The Minikin Opera Company, one of the world's smallest, breezed into the Adult Education Center of the University of Maryland last night and presented two operas using a total of six singers and one pianist. The scenery consisted of a few flats, self-supporting and reversible, with one side providing a set for "The Boor," by Dominick Argento, the other for "An Incomplete Education," by Emmanuel Chabrier.

In front of those sets, with orchestral effects supplied by pianist Steven Mosteller, transpired an evening almost totally lacking in substance but well-stocked with entertainment.

Based in Wilmington, Del., the Minikin is opera stripped to its basics, designed for maximum mobility. Everything it needs for a production (except the piano, which must be supplied by the hosts) can be carried in a single van, and it can and does perform almost anywhere from a gymnasium to a living room.

Its productions are short, melodious and sung in English. It may have relatively little impact in a city where the Metropolitan has just left town, but in many parts of the Middle Atlantic States, it is the only live opera some people ever get to see. Its productions are simple, without frills, but thoroughly professional.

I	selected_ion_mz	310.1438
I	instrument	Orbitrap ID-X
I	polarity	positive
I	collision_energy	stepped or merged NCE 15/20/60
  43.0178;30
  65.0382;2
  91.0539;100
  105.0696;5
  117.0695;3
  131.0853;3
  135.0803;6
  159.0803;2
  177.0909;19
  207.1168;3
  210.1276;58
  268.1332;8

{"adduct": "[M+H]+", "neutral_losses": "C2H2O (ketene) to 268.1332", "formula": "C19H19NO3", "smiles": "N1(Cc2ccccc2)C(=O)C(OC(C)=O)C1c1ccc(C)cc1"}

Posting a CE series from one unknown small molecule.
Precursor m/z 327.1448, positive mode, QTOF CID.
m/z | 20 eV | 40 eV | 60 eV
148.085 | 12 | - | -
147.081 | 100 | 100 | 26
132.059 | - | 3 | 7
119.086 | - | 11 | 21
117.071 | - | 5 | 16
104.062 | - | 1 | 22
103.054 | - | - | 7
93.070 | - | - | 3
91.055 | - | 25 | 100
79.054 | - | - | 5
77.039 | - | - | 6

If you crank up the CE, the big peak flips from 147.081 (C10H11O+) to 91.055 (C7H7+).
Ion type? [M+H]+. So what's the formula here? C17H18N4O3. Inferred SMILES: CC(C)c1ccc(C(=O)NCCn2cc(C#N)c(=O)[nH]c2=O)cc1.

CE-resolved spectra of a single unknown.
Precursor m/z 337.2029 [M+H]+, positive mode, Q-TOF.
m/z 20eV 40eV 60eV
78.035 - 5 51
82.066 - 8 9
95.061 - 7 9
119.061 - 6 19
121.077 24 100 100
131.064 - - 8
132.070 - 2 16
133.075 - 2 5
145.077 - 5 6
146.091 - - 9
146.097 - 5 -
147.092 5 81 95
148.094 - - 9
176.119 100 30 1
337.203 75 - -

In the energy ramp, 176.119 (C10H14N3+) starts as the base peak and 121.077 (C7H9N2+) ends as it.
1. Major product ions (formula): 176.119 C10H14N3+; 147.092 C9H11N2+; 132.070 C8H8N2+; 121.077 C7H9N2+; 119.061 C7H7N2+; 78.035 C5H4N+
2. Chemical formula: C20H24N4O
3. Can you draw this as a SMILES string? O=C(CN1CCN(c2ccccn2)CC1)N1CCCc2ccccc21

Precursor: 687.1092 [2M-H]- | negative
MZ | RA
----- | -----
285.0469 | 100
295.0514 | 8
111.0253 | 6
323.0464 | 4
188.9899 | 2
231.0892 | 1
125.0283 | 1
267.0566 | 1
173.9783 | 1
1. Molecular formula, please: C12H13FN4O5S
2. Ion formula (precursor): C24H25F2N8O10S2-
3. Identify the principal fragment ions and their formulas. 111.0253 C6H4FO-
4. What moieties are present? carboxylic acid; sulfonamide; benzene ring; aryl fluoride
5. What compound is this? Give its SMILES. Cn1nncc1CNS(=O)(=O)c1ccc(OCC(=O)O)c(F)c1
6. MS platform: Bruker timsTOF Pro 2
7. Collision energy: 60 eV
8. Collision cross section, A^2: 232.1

"The Boor" is the story of a widow jolted out of her year-long mourning by a rough-hewn but (ultimately) lovable neighbor. It has a wealth of fine melodies, well-adapted to the natural cadences of the English language, and it was generally well sung, though soprano Kim Steiner sometimes had a bit too much vibrato and too little clarity of diction.

Tenor Nathan Gable as her servant had a fine, clear tone, and baritone Carmen Muni, as the neighbor, tended to dominate the stage vocally and dramatically when he was present.

In last night's performance, the opera seemed a few minutes longer than optimum--possibly because the stage direction was less lively than in Chabrier's "An Incomplete Education," which focuses on the problems of a bride and groom, both uncertain of how to begin their honeymoon.

The casting and pace in the Chabrier seemed almost ideal for what is essentially a short farce with spoken dialogue and lots of light, attractive music.

Tenor John Kennedy was charmingly wimpish as the groom, Elena Clancy vocally and theatrically winsome as his willing but ignorant bride, and baritone Robert Wallace, imposing as the teacher who thought conjugating was something you did to Latin verbs.